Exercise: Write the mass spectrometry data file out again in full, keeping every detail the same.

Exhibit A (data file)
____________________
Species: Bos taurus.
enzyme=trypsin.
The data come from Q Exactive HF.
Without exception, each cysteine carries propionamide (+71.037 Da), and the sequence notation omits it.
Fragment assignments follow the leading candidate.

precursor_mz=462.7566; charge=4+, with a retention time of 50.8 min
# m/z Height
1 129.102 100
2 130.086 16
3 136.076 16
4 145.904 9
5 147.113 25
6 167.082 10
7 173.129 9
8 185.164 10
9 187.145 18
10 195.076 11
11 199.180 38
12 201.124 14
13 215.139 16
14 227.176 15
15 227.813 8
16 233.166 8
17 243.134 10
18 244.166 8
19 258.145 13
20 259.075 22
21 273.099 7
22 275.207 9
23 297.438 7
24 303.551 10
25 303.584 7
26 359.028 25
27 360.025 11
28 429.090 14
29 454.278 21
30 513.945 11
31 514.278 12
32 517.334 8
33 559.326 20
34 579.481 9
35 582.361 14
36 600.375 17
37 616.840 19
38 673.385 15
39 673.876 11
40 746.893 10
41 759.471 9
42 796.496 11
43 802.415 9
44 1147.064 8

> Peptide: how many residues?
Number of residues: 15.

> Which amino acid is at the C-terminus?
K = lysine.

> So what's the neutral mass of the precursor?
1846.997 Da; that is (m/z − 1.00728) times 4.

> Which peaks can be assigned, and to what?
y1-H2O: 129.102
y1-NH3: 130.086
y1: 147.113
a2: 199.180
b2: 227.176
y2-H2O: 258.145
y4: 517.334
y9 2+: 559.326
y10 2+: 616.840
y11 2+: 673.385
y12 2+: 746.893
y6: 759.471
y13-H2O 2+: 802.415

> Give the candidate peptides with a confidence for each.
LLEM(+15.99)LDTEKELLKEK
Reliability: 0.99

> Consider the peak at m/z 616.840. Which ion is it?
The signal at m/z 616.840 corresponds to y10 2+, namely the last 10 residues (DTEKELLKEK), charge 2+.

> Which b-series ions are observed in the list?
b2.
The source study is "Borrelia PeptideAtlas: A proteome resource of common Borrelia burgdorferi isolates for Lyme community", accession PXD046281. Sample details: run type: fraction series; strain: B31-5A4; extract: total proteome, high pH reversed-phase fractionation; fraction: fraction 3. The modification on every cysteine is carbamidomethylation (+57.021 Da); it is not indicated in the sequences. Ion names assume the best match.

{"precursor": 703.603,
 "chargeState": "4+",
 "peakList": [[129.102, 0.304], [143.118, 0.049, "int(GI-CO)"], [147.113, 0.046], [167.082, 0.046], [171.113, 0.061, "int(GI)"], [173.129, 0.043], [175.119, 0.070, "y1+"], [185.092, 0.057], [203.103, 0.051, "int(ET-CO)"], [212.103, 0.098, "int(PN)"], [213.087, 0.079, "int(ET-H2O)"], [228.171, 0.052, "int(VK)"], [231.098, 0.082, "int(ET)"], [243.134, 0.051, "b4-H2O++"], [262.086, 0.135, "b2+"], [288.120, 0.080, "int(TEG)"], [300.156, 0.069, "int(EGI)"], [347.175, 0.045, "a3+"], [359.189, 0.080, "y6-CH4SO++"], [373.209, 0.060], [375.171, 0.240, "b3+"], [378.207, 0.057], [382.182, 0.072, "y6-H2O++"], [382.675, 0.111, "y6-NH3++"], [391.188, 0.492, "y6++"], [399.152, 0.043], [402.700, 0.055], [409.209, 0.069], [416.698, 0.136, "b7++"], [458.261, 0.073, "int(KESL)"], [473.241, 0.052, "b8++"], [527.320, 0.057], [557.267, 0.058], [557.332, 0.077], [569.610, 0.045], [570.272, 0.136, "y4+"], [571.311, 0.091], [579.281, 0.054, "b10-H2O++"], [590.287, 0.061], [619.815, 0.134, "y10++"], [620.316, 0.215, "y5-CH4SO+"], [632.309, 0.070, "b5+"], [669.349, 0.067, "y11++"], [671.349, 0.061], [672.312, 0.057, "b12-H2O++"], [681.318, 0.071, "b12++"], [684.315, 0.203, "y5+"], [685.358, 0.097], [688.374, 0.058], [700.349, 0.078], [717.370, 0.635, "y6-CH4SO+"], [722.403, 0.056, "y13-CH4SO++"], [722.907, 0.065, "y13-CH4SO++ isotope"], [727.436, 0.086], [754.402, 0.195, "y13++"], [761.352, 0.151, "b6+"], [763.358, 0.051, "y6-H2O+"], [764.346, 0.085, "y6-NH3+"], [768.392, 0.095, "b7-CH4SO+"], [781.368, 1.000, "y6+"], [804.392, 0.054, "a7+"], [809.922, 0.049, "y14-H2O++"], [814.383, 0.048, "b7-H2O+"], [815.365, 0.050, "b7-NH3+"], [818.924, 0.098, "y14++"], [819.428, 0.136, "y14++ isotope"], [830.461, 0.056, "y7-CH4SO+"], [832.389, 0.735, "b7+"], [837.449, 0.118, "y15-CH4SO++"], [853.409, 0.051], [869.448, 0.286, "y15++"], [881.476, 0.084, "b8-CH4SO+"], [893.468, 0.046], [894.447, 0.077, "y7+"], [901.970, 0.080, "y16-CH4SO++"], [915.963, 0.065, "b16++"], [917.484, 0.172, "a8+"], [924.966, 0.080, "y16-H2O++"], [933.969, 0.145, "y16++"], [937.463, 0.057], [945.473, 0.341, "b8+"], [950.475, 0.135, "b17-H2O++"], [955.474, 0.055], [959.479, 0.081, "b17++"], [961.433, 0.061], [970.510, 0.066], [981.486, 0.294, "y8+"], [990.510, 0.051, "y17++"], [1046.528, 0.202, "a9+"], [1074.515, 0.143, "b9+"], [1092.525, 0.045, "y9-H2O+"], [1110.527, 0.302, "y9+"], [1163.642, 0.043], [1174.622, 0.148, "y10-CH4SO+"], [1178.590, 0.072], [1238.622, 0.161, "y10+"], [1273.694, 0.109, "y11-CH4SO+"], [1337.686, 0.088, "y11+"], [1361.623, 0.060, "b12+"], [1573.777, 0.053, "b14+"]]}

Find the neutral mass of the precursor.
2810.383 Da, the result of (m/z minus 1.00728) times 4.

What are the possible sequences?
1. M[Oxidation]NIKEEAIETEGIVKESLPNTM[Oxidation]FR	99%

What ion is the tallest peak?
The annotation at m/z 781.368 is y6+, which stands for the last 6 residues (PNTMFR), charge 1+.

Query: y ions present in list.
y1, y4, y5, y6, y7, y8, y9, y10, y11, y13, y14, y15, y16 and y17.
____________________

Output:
Species: Bos taurus.
enzyme=trypsin.
The data come from Q Exactive HF.
Without exception, each cysteine carries propionamide (+71.037 Da), and the sequence notation omits it.
Fragment assignments follow the leading candidate.

precursor_mz=462.7566; charge=4+, with a retention time of 50.8 min
# m/z Height
1 129.102 100
2 130.086 16
3 136.076 16
4 145.904 9
5 147.113 25
6 167.082 10
7 173.129 9
8 185.164 10
9 187.145 18
10 195.076 11
11 199.180 38
12 201.124 14
13 215.139 16
14 227.176 15
15 227.813 8
16 233.166 8
17 243.134 10
18 244.166 8
19 258.145 13
20 259.075 22
21 273.099 7
22 275.207 9
23 297.438 7
24 303.551 10
25 303.584 7
26 359.028 25
27 360.025 11
28 429.090 14
29 454.278 21
30 513.945 11
31 514.278 12
32 517.334 8
33 559.326 20
34 579.481 9
35 582.361 14
36 600.375 17
37 616.840 19
38 673.385 15
39 673.876 11
40 746.893 10
41 759.471 9
42 796.496 11
43 802.415 9
44 1147.064 8

> Peptide: how many residues?
Number of residues: 15.

> Which amino acid is at the C-terminus?
K = lysine.

> So what's the neutral mass of the precursor?
1846.997 Da; that is (m/z − 1.00728) times 4.

> Which peaks can be assigned, and to what?
y1-H2O: 129.102
y1-NH3: 130.086
y1: 147.113
a2: 199.180
b2: 227.176
y2-H2O: 258.145
y4: 517.334
y9 2+: 559.326
y10 2+: 616.840
y11 2+: 673.385
y12 2+: 746.893
y6: 759.471
y13-H2O 2+: 802.415

> Give the candidate peptides with a confidence for each.
LLEM(+15.99)LDTEKELLKEK
Reliability: 0.99

> Consider the peak at m/z 616.840. Which ion is it?
The signal at m/z 616.840 corresponds to y10 2+, namely the last 10 residues (DTEKELLKEK), charge 2+.

> Which b-series ions are observed in the list?
b2.
The source study is "Borrelia PeptideAtlas: A proteome resource of common Borrelia burgdorferi isolates for Lyme community", accession PXD046281. Sample details: run type: fraction series; strain: B31-5A4; extract: total proteome, high pH reversed-phase fractionation; fraction: fraction 3. The modification on every cysteine is carbamidomethylation (+57.021 Da); it is not indicated in the sequences. Ion names assume the best match.

{"precursor": 703.603,
 "chargeState": "4+",
 "peakList": [[129.102, 0.304], [143.118, 0.049, "int(GI-CO)"], [147.113, 0.046], [167.082, 0.046], [171.113, 0.061, "int(GI)"], [173.129, 0.043], [175.119, 0.070, "y1+"], [185.092, 0.057], [203.103, 0.051, "int(ET-CO)"], [212.103, 0.098, "int(PN)"], [213.087, 0.079, "int(ET-H2O)"], [228.171, 0.052, "int(VK)"], [231.098, 0.082, "int(ET)"], [243.134, 0.051, "b4-H2O++"], [262.086, 0.135, "b2+"], [288.120, 0.080, "int(TEG)"], [300.156, 0.069, "int(EGI)"], [347.175, 0.045, "a3+"], [359.189, 0.080, "y6-CH4SO++"], [373.209, 0.060], [375.171, 0.240, "b3+"], [378.207, 0.057], [382.182, 0.072, "y6-H2O++"], [382.675, 0.111, "y6-NH3++"], [391.188, 0.492, "y6++"], [399.152, 0.043], [402.700, 0.055], [409.209, 0.069], [416.698, 0.136, "b7++"], [458.261, 0.073, "int(KESL)"], [473.241, 0.052, "b8++"], [527.320, 0.057], [557.267, 0.058], [557.332, 0.077], [569.610, 0.045], [570.272, 0.136, "y4+"], [571.311, 0.091], [579.281, 0.054, "b10-H2O++"], [590.287, 0.061], [619.815, 0.134, "y10++"], [620.316, 0.215, "y5-CH4SO+"], [632.309, 0.070, "b5+"], [669.349, 0.067, "y11++"], [671.349, 0.061], [672.312, 0.057, "b12-H2O++"], [681.318, 0.071, "b12++"], [684.315, 0.203, "y5+"], [685.358, 0.097], [688.374, 0.058], [700.349, 0.078], [717.370, 0.635, "y6-CH4SO+"], [722.403, 0.056, "y13-CH4SO++"], [722.907, 0.065, "y13-CH4SO++ isotope"], [727.436, 0.086], [754.402, 0.195, "y13++"], [761.352, 0.151, "b6+"], [763.358, 0.051, "y6-H2O+"], [764.346, 0.085, "y6-NH3+"], [768.392, 0.095, "b7-CH4SO+"], [781.368, 1.000, "y6+"], [804.392, 0.054, "a7+"], [809.922, 0.049, "y14-H2O++"], [814.383, 0.048, "b7-H2O+"], [815.365, 0.050, "b7-NH3+"], [818.924, 0.098, "y14++"], [819.428, 0.136, "y14++ isotope"], [830.461, 0.056, "y7-CH4SO+"], [832.389, 0.735, "b7+"], [837.449, 0.118, "y15-CH4SO++"], [853.409, 0.051], [869.448, 0.286, "y15++"], [881.476, 0.084, "b8-CH4SO+"], [893.468, 0.046], [894.447, 0.077, "y7+"], [901.970, 0.080, "y16-CH4SO++"], [915.963, 0.065, "b16++"], [917.484, 0.172, "a8+"], [924.966, 0.080, "y16-H2O++"], [933.969, 0.145, "y16++"], [937.463, 0.057], [945.473, 0.341, "b8+"], [950.475, 0.135, "b17-H2O++"], [955.474, 0.055], [959.479, 0.081, "b17++"], [961.433, 0.061], [970.510, 0.066], [981.486, 0.294, "y8+"], [990.510, 0.051, "y17++"], [1046.528, 0.202, "a9+"], [1074.515, 0.143, "b9+"], [1092.525, 0.045, "y9-H2O+"], [1110.527, 0.302, "y9+"], [1163.642, 0.043], [1174.622, 0.148, "y10-CH4SO+"], [1178.590, 0.072], [1238.622, 0.161, "y10+"], [1273.694, 0.109, "y11-CH4SO+"], [1337.686, 0.088, "y11+"], [1361.623, 0.060, "b12+"], [1573.777, 0.053, "b14+"]]}

Find the neutral mass of the precursor.
2810.383 Da, the result of (m/z minus 1.00728) times 4.

What are the possible sequences?
1. M[Oxidation]NIKEEAIETEGIVKESLPNTM[Oxidation]FR	99%

What ion is the tallest peak?
The annotation at m/z 781.368 is y6+, which stands for the last 6 residues (PNTMFR), charge 1+.

Query: y ions present in list.
y1, y4, y5, y6, y7, y8, y9, y10, y11, y13, y14, y15, y16 and y17.